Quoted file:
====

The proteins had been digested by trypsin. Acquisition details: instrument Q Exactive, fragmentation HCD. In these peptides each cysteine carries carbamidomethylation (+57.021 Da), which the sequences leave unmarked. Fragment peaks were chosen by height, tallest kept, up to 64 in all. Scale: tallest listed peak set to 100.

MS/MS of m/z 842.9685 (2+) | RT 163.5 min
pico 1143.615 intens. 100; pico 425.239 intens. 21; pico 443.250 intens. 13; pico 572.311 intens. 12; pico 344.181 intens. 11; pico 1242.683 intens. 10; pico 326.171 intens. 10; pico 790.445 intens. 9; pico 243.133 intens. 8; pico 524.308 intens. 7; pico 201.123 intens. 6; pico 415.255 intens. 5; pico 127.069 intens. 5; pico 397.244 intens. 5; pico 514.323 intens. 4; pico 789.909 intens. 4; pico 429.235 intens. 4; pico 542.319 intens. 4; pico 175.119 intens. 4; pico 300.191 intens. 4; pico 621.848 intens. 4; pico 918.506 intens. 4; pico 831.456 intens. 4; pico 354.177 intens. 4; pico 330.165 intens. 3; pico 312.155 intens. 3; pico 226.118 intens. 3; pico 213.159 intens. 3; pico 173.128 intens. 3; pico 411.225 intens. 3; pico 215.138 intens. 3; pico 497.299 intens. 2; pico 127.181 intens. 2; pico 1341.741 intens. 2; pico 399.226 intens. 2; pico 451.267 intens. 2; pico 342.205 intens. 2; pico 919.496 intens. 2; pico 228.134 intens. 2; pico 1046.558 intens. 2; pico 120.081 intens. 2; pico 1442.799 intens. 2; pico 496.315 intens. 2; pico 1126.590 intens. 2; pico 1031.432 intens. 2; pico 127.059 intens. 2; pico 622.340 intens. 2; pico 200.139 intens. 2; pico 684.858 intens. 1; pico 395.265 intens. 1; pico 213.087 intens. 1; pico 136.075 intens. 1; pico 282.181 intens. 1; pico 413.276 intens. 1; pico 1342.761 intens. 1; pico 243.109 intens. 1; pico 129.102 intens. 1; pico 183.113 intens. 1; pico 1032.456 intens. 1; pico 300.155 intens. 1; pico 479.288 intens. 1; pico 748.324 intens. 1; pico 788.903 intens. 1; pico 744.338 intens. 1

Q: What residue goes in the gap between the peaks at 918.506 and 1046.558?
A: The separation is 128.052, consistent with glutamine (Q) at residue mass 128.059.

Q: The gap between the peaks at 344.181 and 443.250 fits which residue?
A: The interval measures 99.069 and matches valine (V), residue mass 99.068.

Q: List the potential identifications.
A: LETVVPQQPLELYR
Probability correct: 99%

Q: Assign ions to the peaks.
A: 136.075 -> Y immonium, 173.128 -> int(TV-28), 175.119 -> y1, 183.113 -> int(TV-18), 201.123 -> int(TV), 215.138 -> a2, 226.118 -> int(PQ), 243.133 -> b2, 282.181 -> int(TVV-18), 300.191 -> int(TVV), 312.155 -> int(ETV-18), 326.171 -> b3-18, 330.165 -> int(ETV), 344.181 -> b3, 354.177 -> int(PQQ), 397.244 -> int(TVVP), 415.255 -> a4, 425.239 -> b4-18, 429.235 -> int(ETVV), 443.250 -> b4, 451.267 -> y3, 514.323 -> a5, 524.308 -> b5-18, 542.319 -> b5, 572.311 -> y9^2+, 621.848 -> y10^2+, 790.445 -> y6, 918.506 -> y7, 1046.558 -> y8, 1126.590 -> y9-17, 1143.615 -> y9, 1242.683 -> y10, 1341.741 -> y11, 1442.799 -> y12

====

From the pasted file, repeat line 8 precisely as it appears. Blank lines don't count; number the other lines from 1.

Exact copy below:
Q: List the potential identifications.